Response.ContentTye = "image/gif"; //MIME type
Bitmap.Save(Response.OutputStream, ImageFormat.Gif);


In order to get around this problem required quite a strange work around:

1) In the page where you need to the chart to be displayed (we will call Report.aspx) add an ASP Image control that will link to an .aspx page that will contain your chart. Things will become more clearer in the next step.

<asp:Image ID="imgSelfAverageBarChart" ImageUrl="/Charts/BarChart.aspx" runat="server" />

 

2) Create a new ASP.NET page that will contain all the code for your chart (we will call BarChart.aspx). Now you might be thinking how can I send the figures to the chart? Well this can be done be using Session variables or parameters within the web page link that you used in your ImageUrl in the Report.aspx page.

using System.Web.Security;
using System.Web.UI;
using System.Web.UI.WebControls;
using System.Web.UI.WebControls.WebParts;
using System.Web.UI.HtmlControls;
using System.Drawing;
using System.Drawing.Drawing2D;
using System.Drawing.Imaging;
public partial class BarChart : System.Web.UI.Page
{
    protected void Page_Load(object sender, EventArgs e)
    {
        try
        {
            List<string> Questions = new List<string>();
            List<float> Values = new List<float>();
    
            //Check the session values have values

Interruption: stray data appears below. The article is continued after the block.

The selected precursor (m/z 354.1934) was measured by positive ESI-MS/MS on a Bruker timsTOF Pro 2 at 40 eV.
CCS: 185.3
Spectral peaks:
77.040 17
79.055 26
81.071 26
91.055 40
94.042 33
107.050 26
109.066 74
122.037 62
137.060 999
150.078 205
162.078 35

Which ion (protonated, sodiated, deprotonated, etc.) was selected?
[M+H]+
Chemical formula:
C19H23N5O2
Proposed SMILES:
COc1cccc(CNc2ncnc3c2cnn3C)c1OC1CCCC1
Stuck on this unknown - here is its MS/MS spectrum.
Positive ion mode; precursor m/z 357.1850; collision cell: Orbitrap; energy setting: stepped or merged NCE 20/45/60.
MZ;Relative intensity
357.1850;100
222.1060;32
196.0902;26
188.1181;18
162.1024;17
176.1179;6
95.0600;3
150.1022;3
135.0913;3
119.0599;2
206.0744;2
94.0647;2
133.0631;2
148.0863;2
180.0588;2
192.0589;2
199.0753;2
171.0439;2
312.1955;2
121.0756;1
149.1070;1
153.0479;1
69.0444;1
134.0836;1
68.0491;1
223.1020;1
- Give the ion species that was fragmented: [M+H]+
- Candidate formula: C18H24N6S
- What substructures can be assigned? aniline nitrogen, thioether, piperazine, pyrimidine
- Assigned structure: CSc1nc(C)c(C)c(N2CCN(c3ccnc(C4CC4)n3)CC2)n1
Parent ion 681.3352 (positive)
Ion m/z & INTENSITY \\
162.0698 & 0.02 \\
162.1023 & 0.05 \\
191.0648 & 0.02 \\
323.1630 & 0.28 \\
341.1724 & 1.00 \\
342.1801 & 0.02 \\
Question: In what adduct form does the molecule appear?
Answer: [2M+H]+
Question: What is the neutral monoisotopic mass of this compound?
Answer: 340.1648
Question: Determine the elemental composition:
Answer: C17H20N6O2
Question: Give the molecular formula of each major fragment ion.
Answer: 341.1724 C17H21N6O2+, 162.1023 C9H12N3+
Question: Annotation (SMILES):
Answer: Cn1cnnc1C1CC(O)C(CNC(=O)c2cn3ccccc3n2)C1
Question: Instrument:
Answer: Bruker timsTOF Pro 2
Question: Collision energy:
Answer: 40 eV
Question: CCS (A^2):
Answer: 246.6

if (Session["Sections"] != null && Session["SelfAverageValue"] != null)
            {
                Questions = (List<string>)Session["Sections"];
                Values = (List<float>)Session["SelfAverageValue"];
            }
    
            Bitmap imageBitmap = new Bitmap(600, 285);
            Graphics g = Graphics.FromImage(imageBitmap);
            g.SmoothingMode = SmoothingMode.AntiAlias;
            g.Clear(Color.White);
    
            Brush[] brushes = new Brush[5];
            brushes[0] = new SolidBrush(Color.FromArgb(255, 216, 0));
            brushes[1] = new SolidBrush(Color.FromArgb(210, 219, 252));
            brushes[2] = new SolidBrush(Color.FromArgb(0, 127, 70));
            brushes[3] = new SolidBrush(Color.FromArgb(0, 148, 255));
            brushes[4] = new SolidBrush(Color.FromArgb(190, 99, 255));
    
            int xInterval = 70;
            int width = 60;
            float height = 0;
    
            //Draw the Pie Chart
            for (int i = 0; i < Values.Count; i++)
            {